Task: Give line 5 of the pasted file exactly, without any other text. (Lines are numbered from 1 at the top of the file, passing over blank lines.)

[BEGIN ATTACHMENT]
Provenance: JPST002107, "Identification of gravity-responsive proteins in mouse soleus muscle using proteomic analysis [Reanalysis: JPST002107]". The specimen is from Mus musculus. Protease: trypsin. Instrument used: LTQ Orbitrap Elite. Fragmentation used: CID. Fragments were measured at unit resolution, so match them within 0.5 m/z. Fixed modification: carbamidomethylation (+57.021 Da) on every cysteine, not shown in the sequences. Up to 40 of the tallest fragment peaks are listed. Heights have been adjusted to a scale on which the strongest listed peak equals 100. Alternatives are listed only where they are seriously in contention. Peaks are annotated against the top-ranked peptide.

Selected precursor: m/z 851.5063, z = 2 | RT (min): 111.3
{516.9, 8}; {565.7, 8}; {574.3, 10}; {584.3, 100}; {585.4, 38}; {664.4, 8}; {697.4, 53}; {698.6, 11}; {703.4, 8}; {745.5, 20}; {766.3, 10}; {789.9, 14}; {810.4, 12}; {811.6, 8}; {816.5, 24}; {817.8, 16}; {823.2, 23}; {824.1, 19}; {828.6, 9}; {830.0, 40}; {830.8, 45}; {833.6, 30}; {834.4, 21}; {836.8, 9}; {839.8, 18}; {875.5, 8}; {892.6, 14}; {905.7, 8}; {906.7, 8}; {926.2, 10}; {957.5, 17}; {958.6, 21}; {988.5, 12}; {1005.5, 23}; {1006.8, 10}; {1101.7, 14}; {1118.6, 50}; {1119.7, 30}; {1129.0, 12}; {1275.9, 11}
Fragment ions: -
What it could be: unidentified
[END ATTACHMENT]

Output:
What it could be: unidentified